Verdict so far? It’s competent, capable, grunty, wieldy. But would I buy one? TBD.

Next report: Riding the GS two-up, and unleashing it’s full potential now it’s run-in. Getting to grips with ESA, suspension settings and engine modes. And being mistaken for a policeman.

Monday, 19 March 2018

2018 BMW R1200 GS TE long term test - Part 1.2

So first that puncture. I must say – getting one isn’t what it used to be. The first punctures I got on motorcycles went like this: You knew very quickly that you had a puncture. How? Well you were lucky not to fall off. Back in the day motorcycle tyres had inner tubes. When that tube went you normally had a matter of seconds – 30 if you were lucky – to stop riding before that tyre tried to roll off the rim. Then you pulled over, and stuck your thumb out in the hope of scrounging a lift from a passing motorist. 

You didn’t call a friend on your mobile because you didn’t have one (mobile that is - hopefully you have a friend otherwise the next bit wouldn't go very well either). Later that day, you went to look for the bike with a mate with a van, hoping that it was still there. You then took it back to your or his place and got your tyre levers out. Lost: 1 day of your life.

The first I knew the GS had a puncture was the red flashing triangle on the dash. “Oh no, another sensor malfunction”. About three miles from the office I thought: “Well I’ll take a look when I get there. However, another glance down revealed ‘RDC’ and ‘BAR’ with two numbers. The left read 2.6, the right hand one read: 2.9, 2.8, 2.7. . .

But the bike felt fine. So I pulled over and kicked the rear tyre – like you do. Looks good. So back on the bike. 2.5, 2.4, 2.3. Just 2 miles to the office – better make a run for it. A bit like the mother-in-law who used to put her foot down if she was low on gas in order to get to a petrol station quickly and before she ran out.

By the time I turned into the business park, the rear of the GS did feel decidedly wayward and the read-out showed 0.3 BAR. By the time it stopped it looked like this: 

Poor pic. but indicates front tyre at 2.6 BAR, rear tyre 0

The next was a bit different to the experience of my youth. A quick call to the BMW emergency line and an hour later the GS was loaded into a truck and strapped tightly down to be taken across town to my nearby friendly BMW dealership. Dropped there to be re-united with the bike at 5:30 and there she is - new tyre, cleaned (never an easy job in winter considering the off-road parts of my commute) and good to go (call out for Vines of Guildford - thanks guys). 

I am gimmick and gadget-averse with bikes. I was so horrified by the first appearance of ABS I swore I would never buy one with it. Now I really wouldn't want one without it. The RDS (Reifendruckkontrolle. Yes - 'tyre pressure management' really is one word in German) system really works, and will flash a warning light when it detects a fast change in tyre pressure and switch the display to tyre pressures. On balance I would rather find out that way than say when you pitch it hard into a bend two-up and fully loaded.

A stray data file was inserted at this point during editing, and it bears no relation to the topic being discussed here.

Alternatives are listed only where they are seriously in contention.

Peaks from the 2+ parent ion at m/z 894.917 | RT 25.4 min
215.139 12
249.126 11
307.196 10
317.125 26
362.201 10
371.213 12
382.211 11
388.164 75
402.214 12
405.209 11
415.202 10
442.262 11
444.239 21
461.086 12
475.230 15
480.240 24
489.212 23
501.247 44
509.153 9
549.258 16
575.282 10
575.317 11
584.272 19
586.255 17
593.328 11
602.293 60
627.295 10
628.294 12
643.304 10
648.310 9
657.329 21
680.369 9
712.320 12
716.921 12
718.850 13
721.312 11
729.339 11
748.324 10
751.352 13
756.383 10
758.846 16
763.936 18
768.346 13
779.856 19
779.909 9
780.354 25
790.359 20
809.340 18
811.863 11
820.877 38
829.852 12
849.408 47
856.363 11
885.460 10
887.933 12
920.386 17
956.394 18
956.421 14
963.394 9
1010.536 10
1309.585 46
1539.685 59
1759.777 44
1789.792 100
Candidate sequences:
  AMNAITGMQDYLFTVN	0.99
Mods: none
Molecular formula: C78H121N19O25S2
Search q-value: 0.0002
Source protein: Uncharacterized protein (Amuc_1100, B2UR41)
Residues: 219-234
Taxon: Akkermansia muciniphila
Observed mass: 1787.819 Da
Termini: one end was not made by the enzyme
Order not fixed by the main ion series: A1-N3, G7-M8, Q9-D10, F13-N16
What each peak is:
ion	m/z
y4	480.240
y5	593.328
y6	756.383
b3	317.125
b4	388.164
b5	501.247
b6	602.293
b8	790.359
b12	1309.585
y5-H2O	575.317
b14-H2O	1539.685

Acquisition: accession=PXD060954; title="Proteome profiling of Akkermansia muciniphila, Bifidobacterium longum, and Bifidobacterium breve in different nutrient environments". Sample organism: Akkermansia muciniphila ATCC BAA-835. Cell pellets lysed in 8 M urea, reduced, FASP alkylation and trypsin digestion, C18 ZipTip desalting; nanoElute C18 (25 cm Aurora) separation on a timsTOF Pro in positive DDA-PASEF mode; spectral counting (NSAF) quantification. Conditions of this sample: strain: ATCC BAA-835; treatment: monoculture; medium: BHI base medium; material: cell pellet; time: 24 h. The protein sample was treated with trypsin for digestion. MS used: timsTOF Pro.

Many things aren't what they used to be, and some are clearly better. 

Sunday, 18 March 2018

SPY SHOT: Triumph's Off Road-Capable Desert Sled Scrambler

What has a 21" front wheel, 12"-plus front rake, tall upside-down forks, dual long-travel Ohlins rear shocks, and 320mm front discs with Brembo M50 calipers?

Stumped?   There's also a 1200cc twin engine, and (hopefully) 96hp with 83lbs*ft of torque.

Plus real body armor to compliment the genuine off-road pedigree and capabilities.  And how about that aluminum swingarm?

A-HA! You are thinking: A Ducati Scrambler Desert Sled!


And not just because the Duc puts out only 86hp and 65lbs*ft torque.  But we understand why you were thinking Ducati.  This bad boy is clearly intended to be a shot across Bologna's bow:

This beast mean business of the dirtiest kind!  Courtesy of Bennetts.co.uk

And the shot is coming from Hinckley, England.

Triumph is headed for the roads unpaved and they aren't doing it with a retread-version of Steve McQueen's venerable, but very vintage, sled.  This Scrambler, as well as the above goodies from Brembo and Ohlins, sports LED lighting and modern instruments, and that sweet, 8-valve liquid-cooled EFI engine:

McQueen's original 1963 Triumph Desert Sled racer

Still freakin' awesome, but not exactly awe-inspiring power by today's standards

No word yet on when we'll get to see this new Sled up-close, or even get the actual details (we are really hoping Triumph goes with the high-end tune on the engine) but the smart money says it will be this years INTERMOT or, not far from the home of a certain Duc, EICMA.

Sourced from Bennetts, Asphalt & Rubber

Thursday, 8 March 2018

2018 BMW R1200 GS TE long term test - Part 1.1

And what's the first thing that happened? 150 miles in.


Help is on its way thanks to BMW 'Emergency Service'.

Wednesday, 7 March 2018

2018 BMW R1200 GS TE long term test - Part 1

BMW R1200 GS Wheelie
Something to aim for?